Tuesday

Collinwood at Mt. Pleasant
Summertown at Perry Co.
Columbia Acad. at Spring Hill
Richland at Giles Co.

Thursday

Hardin Co. at Lawrence Co.

Friday

South Gibson at Columbia Acad.
Loretto at Scotts Hill
Stewarts Creek at Summit
Hillsboro at Independence
Richland at Moore Co.
Spring Hill, Summertown at East Hickman

Tuesday, Aug. 10

Mt. Pleasant at Waverly
Tullahoma at Columbia Central

Friday, Aug. 13
Maury County Jamboree
at Lindsey Nelson Stadium

Goodpasture vs. Columbia Acad., 6 p.m.
Dickson Co. vs. Spring Hill, 7 p.m.
Creek Wood vs. Columbia Central, 8 p.m.

Giles County Jamboree
at Sam Davis Park

Fayetteville vs. Richland, 7 p.m.
Lawrence Co. vs. Giles Co., 8 p.m.

Summertown at Rogers (Ala.)
Zion Chr. at Loretto

Coaches whose programs’ scrimmages or jamboree appearances are not listed are encouraged to e-mail sports@sm-tnsports.com with that information.

Area high school grid preseason schedule

Friday

Summit at Riverdale
Overton at Independence
Columbia Central at Lawrence Co.
Hickman Co. at Columbia Acad.
Spring Hill at Lebanon
Huntland at Richland
Mt. Pleasant at Cornersville

Tuesday (Aug. 3)

Collinwood at Mt. Pleasant
Summertown at Perry Co.
Columbia Acad. at Spring Hill
Richland at Giles Co.

Thursday, Aug. 5

Hardin Co. at Lawrence Co.

Friday, Aug. 6

South Gibson at Columbia Acad.
Loretto at Scotts Hill
Stewarts Creek at Summit
Hillsboro at Independence
Richland at Moore Co.
Spring Hill, Summertown at East Hickman

Tuesday, Aug. 10

Mt. Pleasant at Waverly
Tullahoma at Columbia Central

Friday, Aug. 13
Maury County Jamboree
at Lindsey Nelson Stadium

Goodpasture vs. Columbia Acad., 6 p.m.
Dickson Co. vs. Spring Hill, 7 p.m.
Creek Wood vs. Columbia Central, 8 p.m.

Giles County Jamboree
at Sam Davis Park

Fayetteville vs. Richland, 7 p.m.
Lawrence Co. vs. Giles Co., 8 p.m.

Summertown at Rogers (Ala.)
Zion Chr. at Loretto

Coaches whose program’s scrimmages or jamboree appearances are not listed are encouraged to e-mail sports@sm-tnsports.com with that information.

Former players rally behind interim Columbia Central football coach

By Chris Yow

Players from Columbia Central football’s past are looking to the future, and are rallying behind their former offensive coordinator John Moore. He assumed the role of interim head coach of the program on July 12, following the dismissal of Jason Hoath by new principal Kevin Eady.

Eady said he did not consult with any former players of Moore’s before making the decision to offer him the position. Had he done so, the recommendations from some of the program’s biggest names in recent memory would have been positive.

Former players have called Moore a ‘tough, but fair’ coach, including the 2010 Class 5A state championship game’s offensive and defensive most valuable player Tra’Darius Goff.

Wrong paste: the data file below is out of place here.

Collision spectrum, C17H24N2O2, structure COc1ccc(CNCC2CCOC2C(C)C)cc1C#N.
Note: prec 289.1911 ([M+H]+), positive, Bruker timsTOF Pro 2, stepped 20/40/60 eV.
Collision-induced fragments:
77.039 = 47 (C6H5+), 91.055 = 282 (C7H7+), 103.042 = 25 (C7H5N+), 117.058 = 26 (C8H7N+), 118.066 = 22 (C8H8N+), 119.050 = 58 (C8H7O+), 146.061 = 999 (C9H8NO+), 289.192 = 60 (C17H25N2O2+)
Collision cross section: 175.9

“He’s the type of guy that when it’s business time, it’s business time. He’s going to have fun and create memories,” he said. “When you went into a game with him on your side, you felt like you had an advantage because he was going to find the weakness and exploit it. He put us in the position to succeed.”

Goff, who joined the Mt. Pleasant coaching staff this season under Kit Hartsfield, said Moore is a coach he would love to work with.

“Coach Moore is a guy anyone would want to coach under; he knows what he’s doing. He has a long pedigree,” Goff said. “It’s not like he’s some guy off the street.”

Moore’s pedigree is quite impressive. His father and hall-of-famer, the late Herschel Moore, is credited with naming the “jet sweep” play and is best known for his work in the Wing-T offense. Moore’s brother, Tom, is the head coach at Hillwood.

That pedigree has given Moore an extensive knowledge of the game, according to current New England Patriots offensive guard Shaq Mason.

“No matter who you line him up against, his football knowledge is right there at the top,” Mason said. “He says some of the same things (New England coach Bill) Belichick says. They have high football IQ, and for me, I think he helped my career a lot.”

Mason credits Moore with making him work to be an offensive lineman because that was where Moore saw him playing at the collegiate level.

“All I wanted to do was sack the quarterback and get tackles for losses, but he told me that I was going to play offensive line at the next level,” he said. “Sure enough, when I got to Georgia Tech, that’s where I played.”

Some might say that advice worked out well for the two-time Super Bowl champion.

Moore’s business-like approach as a coach was one players may not have understood — or even liked — at the time. Looking back now, however, that approach was part of what made those teams successful.

“He ran a tight ship, and didn’t play around. He had direction and discipline. I didn’t always like him, but I respected him as a coach. He would bring the best out of a kid. He knows the game,” former quarterback Zach Tate said.

Matthew Markham added: “He was tough on me, and if anyone could have any ill will toward him, it would’ve been me, but I didn’t see it that way.

“He was very tough on me Monday through Thursday, and because of that, Fridays were easy.”